United States vs. Ortuno-Caballero

Filing 920060629

Opinion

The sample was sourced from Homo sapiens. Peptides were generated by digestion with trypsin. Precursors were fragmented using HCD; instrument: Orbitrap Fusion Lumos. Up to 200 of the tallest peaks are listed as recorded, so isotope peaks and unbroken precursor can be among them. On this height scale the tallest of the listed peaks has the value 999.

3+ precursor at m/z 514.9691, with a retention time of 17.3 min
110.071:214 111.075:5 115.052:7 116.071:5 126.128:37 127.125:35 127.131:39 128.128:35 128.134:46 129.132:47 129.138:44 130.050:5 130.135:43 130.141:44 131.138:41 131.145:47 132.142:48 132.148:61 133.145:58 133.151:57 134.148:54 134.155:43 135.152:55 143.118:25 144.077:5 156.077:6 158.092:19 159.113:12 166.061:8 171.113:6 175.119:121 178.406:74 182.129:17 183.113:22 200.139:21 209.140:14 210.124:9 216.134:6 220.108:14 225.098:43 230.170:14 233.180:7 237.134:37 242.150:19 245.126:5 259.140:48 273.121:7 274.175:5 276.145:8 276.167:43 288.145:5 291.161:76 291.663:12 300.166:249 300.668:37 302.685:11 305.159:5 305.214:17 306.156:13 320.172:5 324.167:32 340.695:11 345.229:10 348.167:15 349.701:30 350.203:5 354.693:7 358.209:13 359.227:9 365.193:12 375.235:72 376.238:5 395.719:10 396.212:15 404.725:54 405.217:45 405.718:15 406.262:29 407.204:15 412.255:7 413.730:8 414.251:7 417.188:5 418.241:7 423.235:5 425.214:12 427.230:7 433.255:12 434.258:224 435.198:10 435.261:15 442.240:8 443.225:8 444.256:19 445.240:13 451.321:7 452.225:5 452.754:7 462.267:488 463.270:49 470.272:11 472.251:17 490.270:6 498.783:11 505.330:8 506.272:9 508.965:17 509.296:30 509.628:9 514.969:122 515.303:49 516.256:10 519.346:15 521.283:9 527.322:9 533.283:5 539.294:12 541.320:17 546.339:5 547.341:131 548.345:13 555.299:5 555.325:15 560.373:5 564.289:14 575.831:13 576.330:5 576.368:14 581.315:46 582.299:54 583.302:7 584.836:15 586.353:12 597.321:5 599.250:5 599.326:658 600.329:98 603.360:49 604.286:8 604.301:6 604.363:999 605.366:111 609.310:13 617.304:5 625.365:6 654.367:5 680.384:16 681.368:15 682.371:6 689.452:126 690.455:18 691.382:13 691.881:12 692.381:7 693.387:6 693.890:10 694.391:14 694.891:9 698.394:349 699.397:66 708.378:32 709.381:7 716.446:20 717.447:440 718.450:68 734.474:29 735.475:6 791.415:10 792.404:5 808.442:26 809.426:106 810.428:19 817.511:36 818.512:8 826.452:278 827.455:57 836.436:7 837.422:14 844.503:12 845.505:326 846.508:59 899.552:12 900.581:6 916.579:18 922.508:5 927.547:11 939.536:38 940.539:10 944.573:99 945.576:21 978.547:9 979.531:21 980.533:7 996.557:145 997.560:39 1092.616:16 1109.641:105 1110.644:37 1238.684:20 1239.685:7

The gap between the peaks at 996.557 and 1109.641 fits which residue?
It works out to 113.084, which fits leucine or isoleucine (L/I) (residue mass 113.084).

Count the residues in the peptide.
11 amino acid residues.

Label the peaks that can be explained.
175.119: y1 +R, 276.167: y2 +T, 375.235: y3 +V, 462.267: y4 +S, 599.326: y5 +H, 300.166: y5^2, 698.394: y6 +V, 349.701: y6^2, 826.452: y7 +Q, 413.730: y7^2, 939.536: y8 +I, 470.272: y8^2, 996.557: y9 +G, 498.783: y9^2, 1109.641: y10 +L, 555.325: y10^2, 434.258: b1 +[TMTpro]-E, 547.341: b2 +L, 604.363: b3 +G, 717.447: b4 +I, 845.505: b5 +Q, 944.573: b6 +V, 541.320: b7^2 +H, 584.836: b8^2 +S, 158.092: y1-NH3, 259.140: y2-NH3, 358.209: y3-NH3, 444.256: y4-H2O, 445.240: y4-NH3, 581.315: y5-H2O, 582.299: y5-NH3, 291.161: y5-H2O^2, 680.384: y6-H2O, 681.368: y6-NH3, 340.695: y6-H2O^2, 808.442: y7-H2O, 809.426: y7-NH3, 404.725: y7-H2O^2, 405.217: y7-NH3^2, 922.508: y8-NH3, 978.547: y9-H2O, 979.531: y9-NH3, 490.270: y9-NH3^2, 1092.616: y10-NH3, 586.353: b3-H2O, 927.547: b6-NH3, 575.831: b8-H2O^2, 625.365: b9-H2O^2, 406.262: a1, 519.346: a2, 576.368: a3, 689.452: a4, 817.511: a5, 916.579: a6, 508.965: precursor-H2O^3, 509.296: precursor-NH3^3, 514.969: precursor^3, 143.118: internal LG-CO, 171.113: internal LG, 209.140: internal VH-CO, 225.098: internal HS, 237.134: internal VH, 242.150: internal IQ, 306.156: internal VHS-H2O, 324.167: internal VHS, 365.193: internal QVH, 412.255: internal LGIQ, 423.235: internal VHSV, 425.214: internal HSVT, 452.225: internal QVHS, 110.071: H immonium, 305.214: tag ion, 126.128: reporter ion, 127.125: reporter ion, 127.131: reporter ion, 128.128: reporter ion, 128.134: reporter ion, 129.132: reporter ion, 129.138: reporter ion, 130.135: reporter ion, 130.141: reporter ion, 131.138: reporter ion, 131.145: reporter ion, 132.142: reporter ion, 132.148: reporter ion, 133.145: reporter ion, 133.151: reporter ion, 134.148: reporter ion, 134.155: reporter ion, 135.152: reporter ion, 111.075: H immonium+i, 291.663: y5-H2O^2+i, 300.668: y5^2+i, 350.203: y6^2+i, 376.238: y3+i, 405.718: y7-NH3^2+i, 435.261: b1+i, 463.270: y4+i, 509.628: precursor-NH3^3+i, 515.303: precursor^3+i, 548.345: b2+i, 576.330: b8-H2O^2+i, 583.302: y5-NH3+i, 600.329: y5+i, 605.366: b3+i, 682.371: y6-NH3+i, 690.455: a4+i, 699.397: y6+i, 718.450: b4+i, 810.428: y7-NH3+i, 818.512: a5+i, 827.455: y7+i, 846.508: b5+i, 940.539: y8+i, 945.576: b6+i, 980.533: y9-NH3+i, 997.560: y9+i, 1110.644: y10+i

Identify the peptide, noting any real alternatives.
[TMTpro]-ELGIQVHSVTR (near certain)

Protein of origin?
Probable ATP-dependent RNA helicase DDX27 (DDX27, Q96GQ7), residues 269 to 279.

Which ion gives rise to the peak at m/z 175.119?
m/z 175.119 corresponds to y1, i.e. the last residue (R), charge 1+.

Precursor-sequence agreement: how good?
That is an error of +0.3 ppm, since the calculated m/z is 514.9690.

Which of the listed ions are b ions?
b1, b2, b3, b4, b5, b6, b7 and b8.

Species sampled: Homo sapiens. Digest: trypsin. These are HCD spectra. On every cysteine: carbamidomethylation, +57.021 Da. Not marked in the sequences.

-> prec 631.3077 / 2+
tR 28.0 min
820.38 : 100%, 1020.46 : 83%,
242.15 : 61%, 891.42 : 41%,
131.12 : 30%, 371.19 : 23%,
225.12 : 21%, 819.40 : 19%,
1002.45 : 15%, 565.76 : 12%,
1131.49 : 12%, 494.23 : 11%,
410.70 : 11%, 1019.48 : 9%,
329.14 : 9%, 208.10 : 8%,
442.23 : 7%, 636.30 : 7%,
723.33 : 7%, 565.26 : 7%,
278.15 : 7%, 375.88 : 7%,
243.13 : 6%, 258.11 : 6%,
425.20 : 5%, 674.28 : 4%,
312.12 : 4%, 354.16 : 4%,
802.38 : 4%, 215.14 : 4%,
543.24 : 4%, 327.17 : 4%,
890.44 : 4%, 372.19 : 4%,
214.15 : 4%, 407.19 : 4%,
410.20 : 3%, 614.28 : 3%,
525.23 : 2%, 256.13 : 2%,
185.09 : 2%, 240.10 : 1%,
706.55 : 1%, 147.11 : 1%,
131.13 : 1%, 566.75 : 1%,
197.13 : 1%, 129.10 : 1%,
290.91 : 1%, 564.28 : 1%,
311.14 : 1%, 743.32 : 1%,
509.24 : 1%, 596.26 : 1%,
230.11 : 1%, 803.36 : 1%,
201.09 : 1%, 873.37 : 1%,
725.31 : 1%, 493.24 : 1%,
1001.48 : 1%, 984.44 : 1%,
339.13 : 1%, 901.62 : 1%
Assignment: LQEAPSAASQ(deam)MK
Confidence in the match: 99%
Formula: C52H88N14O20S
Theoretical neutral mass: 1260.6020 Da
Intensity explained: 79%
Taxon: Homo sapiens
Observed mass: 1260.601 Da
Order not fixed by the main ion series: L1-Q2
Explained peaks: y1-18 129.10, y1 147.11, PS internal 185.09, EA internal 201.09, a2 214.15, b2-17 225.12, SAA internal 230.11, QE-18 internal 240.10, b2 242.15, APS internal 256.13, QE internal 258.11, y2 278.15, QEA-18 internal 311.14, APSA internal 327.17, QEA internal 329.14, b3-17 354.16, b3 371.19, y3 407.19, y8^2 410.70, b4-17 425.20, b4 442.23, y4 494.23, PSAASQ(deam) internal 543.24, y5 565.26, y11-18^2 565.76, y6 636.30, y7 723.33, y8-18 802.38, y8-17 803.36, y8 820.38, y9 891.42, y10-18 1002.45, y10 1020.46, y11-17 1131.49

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United States Court of Appeals Tenth Circuit UNITED STATES COURT OF APPEALS TENTH CIRCUIT F I L E D June 29, 2006 Elisabeth A. Shumaker Clerk of Court UNITED STATES OF AMERICA, Plaintiff-Appellee, v. OSCAR ORTUNO-CABALLERO Defendant-Appellant. No. 05-2206 (D.C. No. CR-05-466-JP) (D. New Mexico) ORDER AND JUDGMENT * Before HENRY, BRISCOE, and O'BRIEN, Circuit Judges. After examining the briefs and appellate record, this panel has determined unanimously that oral argument would not materially assist in the determination of this appeal. See Fed. R. App. P. 34(a)(2); 10th Cir. R. 34.1(G). The case is, therefore, ordered submitted without oral argument. Defendant Oscar Ortuno-Caballero pled guilty to illegal reentry after deportation subsequent to a felony, in violation of 8 U.S.C. 1326(a)(1), (a)(2), and (b)(1), and was This order and judgment is not binding precedent, except under the doctrines of law of the case, res judicata, and collateral estoppel. The court generally disfavors the citation of orders and judgments; nevertheless, an order and judgment may be cited under the terms and conditions of 10th Cir. R. 36.3. * sentenced to a term of imprisonment of 46 months. Defendant now appeals, challenging the reasonableness of his sentence. The United States asserts that the district court erred in computing defendant's sentencing guideline range, and that its error was plain error requiring our remand for resentencing. We exercise jurisdiction pursuant to 28 U.S.C. 1291 and, for the reasons outlined below, we remand with directions to vacate defendant's sentence and resentence. I. On January 12, 2005, defendant was taken into custody by a United States Border Patrol agent in the State of New Mexico. Defendant admitted he was a citizen of Mexico and had entered the United States illegally. A subsequent records check revealed that defendant had previously been convicted in the State of Colorado for attempted first degree criminal trespass of a dwelling and, subsequent to that conviction, had been deported. On January 14, 2005, a criminal complaint was filed against defendant in federal court charging him with illegal reentry. On March 21, 2005, defendant pled guilty to one count of illegal reentry after deportation subsequent to a felony conviction (i.e., his prior Colorado state conviction) in violation of 8 U.S.C. 1326(a)(1), (a)(2) and (b)(1). On June 16, 2005, the district court sentenced defendant to a term of imprisonment of 46 months. In doing so, the district court applied a base offense level of 8 pursuant to U.S.S.G. 2L1.2(a), imposed a 16-level increase pursuant to U.S.S.G. 2L1.2(b)(1)(A) on the grounds that defendant's prior Colorado state conviction constituted a "crime of -2- violence," and then granted defendant a 3-level reduction for acceptance of responsibility pursuant to U.S.S.G. 3E1.1. Together with defendant's criminal history category of III, this resulted in a Guideline range of 46-57 months. Although the district court rejected defendant's request to impose a sentence below the Guideline range, it ultimately imposed a sentence at the very bottom of the Guideline range. II. On appeal, defendant challenges the length of his sentence, arguing, in pertinent part, that the 16-level enhancement imposed by the district court under U.S.S.G. 2L1.2(b)(1)(A) was unreasonable. The government, in response, concedes the district court erred in imposing the 16-level enhancement and asks that we remand for resentencing. For the reasons discussed below, we agree that defendant is entitled to be resentenced. Standard of review Generally speaking, "we are required," consistent with the Supreme Court's decision in United States v. Booker, 543 U.S. 220 (2005), "to review district court sentencing decisions for `reasonableness.'" United States v. Cage, -- F.3d --, 2006 WL 1554674 at *5 (10th Cir. June 8, 2006). "Reasonableness has both procedural and substantive components." Id. (citing United States v. Kristl, 437 F.3d 1050, 1054-55 (10th Cir. 2006). "To be reasonable, a sentence must be `reasoned,' or calculated utilizing a legitimate method." Id. "As such, sentences based on miscalculations of the Guidelines are considered unreasonable because `the manner in which [they were] -3- determined was unreasonable.'" Id. (quoting Kristl, 437 F.3d at 1055). Because, however, defendant did not challenge the district court's application of 2L1.2(b)(1)(A) at the time of sentencing, we must review the district court's decision under a plain error standard.1 See United States v. Lopez-Flores, 444 F.3d 1218, 1221 (10th Cir. 2006). "Plain error occurs when there is (1) error, (2) that is plain, which (3) affects substantial rights, and which (4) seriously affects the fairness, integrity, or public reputation of judicial proceedings." Id. at 1222 (internal quotation marks omitted). Enhancement under 2L1.2(b)(1)(A) Section 2L1.2(a) of the United States Sentencing Guidelines requires a sentencing court to impose a base offense level of 8 for any defendant convicted of illegally reentering the United States. If the defendant previously was deported after having been convicted of certain crimes, 2L1.2(b)(1) requires a sentencing court to impose an enhancement of from 4 to 16 levels, depending upon the nature of the prior conviction(s). Here, the district court concluded that defendant's prior Colorado state conviction for attempted first degree criminal trespass of a dwelling qualified as a "crime of violence" under 2L1.2(b)(1)(A), and thus warranted a 16-level enhancement to defendant's base The government does not assert that defendant waived this challenge, nor do we conclude that he did. See generally United States v. Olano, 507 U.S. 725, 733 ("Whereas forfeiture is the failure to make the timely assertion of a right, waiver is the intentional relinquishment or abandonment of a known right."). Rather, "[w]e conclude that [defendant]'s failure to object to the 16-level adjustment resulted from an oversight by defense counsel and was therefore accidental rather than deliberate." United States v. Jaimes-Jaimes, 406 F.3d 845, 848 (7th Cir. 2005). -4- 1 offense level. The term "crime of violence," as used in 2L1.2(b)(1)(A), is defined as: [A]ny of the following: murder, manslaughter, kidnapping, aggravated assault, forcible sex offenses, statutory rape, sexual abuse of a minor, robbery, arson, extortion, extortionate extension of credit, burglary of a dwelling, or any offense under federal, state, or local law that has as an element the use, attempted use, or threatened use of physical force against the person of another. U.S.S.G. 2L1.2, cmt. n. 1(B)(iii) (2004). In characterizing defendant's prior Colorado state conviction as a "crime of violence," the probation officer who prepared the presentence report, and in turn the district court, offered what appears to have been two alternative rationales. First, they concluded that defendant's prior Colorado state conviction effectively constituted a "burglary," and thus fell within the list of crimes specifically enumerated in the above definition. Second, and alternatively, they concluded that our decision in United States v. Venegas-Ornelas, 348 F.3d 1273 (10th Cir. 2003), supported treating defendant's prior Colorado state conviction as a "crime of violence." We reject both of these rationales. To begin with, nothing in the definitional language quoted above indicates, either expressly or implicitly, that a prior conviction for criminal trespass can reasonably be treated as a "burglary" for purposes of applying the "crime of violence" enhancement. Moreover, it appears well-accepted that criminal trespass is a crime distinct from burglary. See 12A C.J.S. Burglary 2 (2005) (noting that "[c]riminal trespass has been distinguished from burglary in that criminal trespass -5- may be upon vacant property, but burglary is limited to entry of a structure or other specified enclosure," and that burglary includes "the aggravating factor [of] the trespasser's intent to commit a separate crime."). Nor does our decision in Venegas-Ornelas support treating defendant's prior conviction as a "crime of violence" under 2L1.2(b)(1)(A). In that case, we were asked to determine whether the defendant's prior conviction under Colorado law for first degree criminal trespass of a dwelling qualified as an "aggravated felony" for purposes of 2L1.2(b)(1)(C). In concluding that it did, we determined that the conviction qualified as a "crime of violence" under 18 U.S.C. 16 because it created a substantial risk that physical force would be used against the residents or property in the dwelling. 348 F.3d at 1276. Importantly, however, the term "crime of violence" "is defined more narrowly in 2L1.2[(b)(1)(A)] than in [18 U.S.C. 16] because the definition does not encompass acts involving the use of force against property or acts that merely pose a risk of harm to another person." Jaimes-Jaimes, 406 F.3d at 849. Thus, our conclusion in VenegasOrnelas that the crime of first degree criminal trespass of a dwelling under Colorado law qualifies as a "crime of violence" for purposes of 18 U.S.C. 16 does not mean that the same crime (or, more appropriately, a conviction for attempted first degree criminal trespass of a dwelling) qualifies as a "crime of violence" for purposes of 2L1.2(b)(1)(A). Because defendant has not been convicted of any of the crimes specifically enumerated in the first portion of 2L1.2(b)(1)(A)'s "crime of violence" definition, the -6- only way he could be subjected to the 16-level enhancement thereunder is if his prior Colorado state conviction for attempted first degree criminal trespass of a dwelling "ha[d] as element the use, attempted use, or threatened use of physical force against the person of another." In Venegas-Ornelas, we noted that, to be convicted under Colorado law of first degree criminal trespass of a dwelling, it must be established that the defendant "(1) knowingly, (2) unlawfully, (3) entered or remained (4) in the dwelling of another." 348 F.3d at 1276. Because defendant's conviction was for attempted first degree criminal trespass of a dwelling, it would have included the additional elements of (1) the intent to commit the crime of first degree criminal trespass of a dwelling, and (2) having engaged in conduct constituting a substantial step toward the commission of that crime. See Colo. Jury Instr., Criminal 8:01 Criminal Attempt (1993). It is apparent that none of these elements required the State of Colorado to prove that the defendant used, attempted to use, or threatened to use physical force against the person of another. Indeed, none of these elements required the State of Colorado to even prove that another person was present in the dwelling at issue. Accordingly, we conclude that the district court erred in treating defendant's prior conviction as a "crime of violence" for purposes of 2L1.2(b)(1)(A). Before we may exercise our discretion to correct the district court's error, we must conclude that the district court's error was plain, that it affected defendant's substantial rights, and that it seriously affected the fairness, integrity or public reputation of judicial proceedings. With respect to this first question, we readily conclude that the district -7- court's error was plain. In Olano, the Supreme Court held that "`[p]lain is synonymous with `clear' or, equivalently, `obvious.'" 507 U.S. at 734. Here, there is simply no doubt that defendant's prior conviction fails to qualify as a "crime of violence" under 2L1.2(b)(1)(A), and the government concedes as much. With respect to the second question, we conclude that the district court's error affected defendant's substantial rights because the imposition of the 16-level enhancement, rather than what appears to have been the more appropriate 8-level enhancement under 2L1.2(b)(1)(C) for having previously been convicted of an "aggravated felony," caused his Guideline range to increase from 18 to 24 months to 46 to 57 months. Finally, with respect to the third question, we conclude that the district court's error seriously affected the fairness of defendant's sentencing proceedings. In particular, we conclude there is more than a reasonable probability that the district court's error led to a substantially higher sentence than would have been imposed had defendant's Guideline range been properly calculated. We REMAND with directions to the district court to vacate defendant's sentence and resentence. Entered for the Court Mary Beck Briscoe Circuit Judge -8- 05-2206 United States v. Ortuno-Caballero O'Brien, J., concurring Like a Chameleon, a "crime of violence" changes with the background. Thus, in sentencing a felon for possession of a firearm, 18 U.S.C. 922(g)(1), a prior Colorado conviction for third degree assault, Colo. Rev. Stat. 18-3-901(3)(C), is categorically a crime of violence. United States v. Paxton, 422 F.3d 1203 (10th Cir. 2005). But in sentencing for illegal reentry, 8 U.S.C. 1326(a) and (b)(2), a prior conviction of that same statute, Colo. Rev. Stat. 18-3-901(3)(C), is not categorically a crime of violence. United States v. Perez-Vargas, 414 F.3d 1282 (10th Cir. 2005). In the criminal code, specifically 18 U.S.C. 16, crime of violence means: (a) an offense that has as an element the use, attempted use, or threatened use of physical force against the person or property of another, or (b) any other offense that is a felony and that, by its nature, involves a substantial risk that physical force against the person or property of another may be used in the course of committing the offense.1 For an armed career criminal: the term "violent felony" means any crime punishable by imprisonment for a term exceeding one year, or any act of juvenile delinquency involving the use or carrying of a firearm, knife, or destructive device that would be punishable by imprisonment for such term if committed by an adult, that-(I) has as an element the use, attempted use, or threatened use of physical force against the person of another; or (ii) is burglary, arson, or extortion, involves use of explosives, or otherwise involves conduct that presents a serious potential risk of physical injury to another; . . . The 18 U.S.C. 16 definition is used in the sentencing guidelines for offenses involving the use of body armor. USSG 3B1.5, comment. (n.1). 1 18 U.S.C. 924(e)(2)(B). For career offenders:2 (a) The term "crime of violence" means any offense under federal or state law, punishable by imprisonment for a term exceeding one year, that -(1) has as an element the use, attempted use, or threatened use of physical force against the person of another, or (2) is burglary of a dwelling, arson, or extortion, involves use of explosives, or otherwise involves conduct that presents a serious potential risk of physical injury to another. USSG 4B1.2(a).3 Career offenders, USSG 4B1.1, and certain other offenses, e.g., explosive materials crimes, USSG 2K1.3, comment. (n.2); firearms offenses, USSG 2K2.1, comment. (n.1); money laundering and related crimes, USSG 2S1.1, comment. (n.1); computation of criminal history, USSG 4A1.1(p) and 4A1.1, comment. (n.6); high capacity, semiautomatic firearms, USSG 5K2.17, comment. (n.1); classification of violations, USSG 7B1.1, comment. (n.2). "Crime of violence" includes murder, manslaughter, kidnapping, aggravated assault, forcible sex offenses, robbery, arson, extortion, extortionate extension of credit, and burglary of a dwelling. Other offenses are included as "crimes of violence" if (A) that offense has as an element the use, attempted use, or threatened use of physical force against the person of another, or (B) the conduct set forth (i.e., expressly charged) in the count of which the defendant was convicted involved use of explosives (including any explosive material or destructive device) or, by its nature, presented a serious potential risk of physical injury to another. "Crime of violence" does not include the offense of unlawful possession of a firearm by a felon, unless the possession was of a firearm described in 26 U.S.C. 5845(a). Where the instant offense of conviction is the unlawful possession of a firearm by a felon, 2K2.1 (Unlawful Receipt, Possession, or Transportation of Firearms or Ammunition; Prohibited Transactions Involving Firearms or Ammunition) provides an increase in offense level if the defendant had one or more prior felony convictions for a crime of violence or controlled substance offense; and, if the defendant is sentenced under the provisions of 18 U.S.C. 924(e), 4B1.4 (Armed Career Criminal) will apply. USSG 4B1.2, comment. (n.1). "It is to be noted that the definitions of `violent felony' and `serious drug offense' in 18 -23 2 For unlawful reentry: "Crime of violence" means any of the following: murder, manslaughter, kidnaping, aggravated assault, forcible sex offenses, statutory rape, sexual abuse of a minor, robbery, arson, extortion, extortionate extension of credit, burglary of a dwelling, or any offense under federal, state, or local law that has as an element the use, attempted use, or threatened use of physical force against the person of another. USSG 2L1.2 (B)(iii), comment. (n.1). The lesson seems to be that logic plays no role; rote application of the various guideline definitions is the order of the day. It's a funny way to run a railroad. But there is a leitmotif -- a prior felony is "violent" when the use, attempted use or threatened use of force against the person (or under 18 U.S.C. 16, the property) of another is an element of the crime. And another, when there is a substantial risk that physical force may be used against the person or property of another, 18 U.S.C. 16, or the criminal conduct presents a serious risk of physical injury to another. 18 U.S.C. 924(e)(2)(b) and USSG 4B1.2(a). The serious risk of injury seems to inform the inclusion of burglary, particularly that of a dwelling, in the litany of per se violent felonies. Strikingly different is USSG 2L1.2, which includes named offenses, burglary is one, and offenses having as an element the use, attempted use or threatened use of physical force. It omits conduct that carries a substantial or serious risk of injury. That omission seems U.S.C. 924(e)(2) are not identical to the definitions of `crime of violence' and `controlled substance offense' used in 4B1. . . ." USSG, 4B1.4, comment. (n.1). -3- inexplicable, as this case illustrates. In Colorado the potential risk of injury is virtually the same for first degree criminal trespass and burglary. The majority says: "Moreover, it appears well-accepted that criminal trespass is a crime distinct from burglary. See 12A C.J.S. Burglary 2 (2005) (noting that "[c]riminal trespass has been distinguished from burglary in that criminal trespass may be upon vacant property, but burglary is limited to entry of a structure or other specified enclosure," and that burglary includes "the aggravating factor [of] the trespasser's intent to commit a separate crime.")." Majority Op. at 5. But, like burglary,4 first degree criminal trespass must be to a dwelling 5 and neither burglary nor first degree criminal trespass require the dwelling to be occupied. The separate crime intended in a burglary doesn't have to be a felony; it is commonly theft (sometimes petty (1) A person commits second degree burglary, if the person knowingly breaks an entrance into, enters unlawfully in, or remains unlawfully after a lawful or unlawful entry in a building or occupied structure with intent to commit therein a crime against another person or property. (2) Second degree burglary is a class 4 felony, but it is a class 3 felony if: (a) It is a burglary of a dwelling; or (b) It is a burglary, the objective of which is the theft of a controlled substance, as defined in section 12-22-303(7), C.R.S., lawfully kept within any building or occupied structure. Colo. Rev. Stat. 18-4-203. 5 4 A person commits the crime of first degree criminal trespass if such person knowingly and unlawfully enters or remains in a dwelling of another or if such person enters any motor vehicle with intent to commit a crime therein. First degree criminal trespass is a class 5 felony. Colo. Rev. Stat. 18-4-502. -4- theft). The potential for violence is no less when a criminal is illegally in another's home in the middle of the night snooping around (criminal trespass) than it would be (burglary) if he is there to steal $20, video tapes, cigarettes, prescription drugs, or to commit some other minor crime -- any crime against a person or property suffices in Colorado. A distinction without a difference leads to a guidelines sentence of 18 to 24 months (the presumptive sentence on remand) instead of a sentence of 46 to 57 months as imposed by the district court. It is capricious, indeed. But the majority is faithful to the language of the relevant guideline. I reluctantly concur. -5-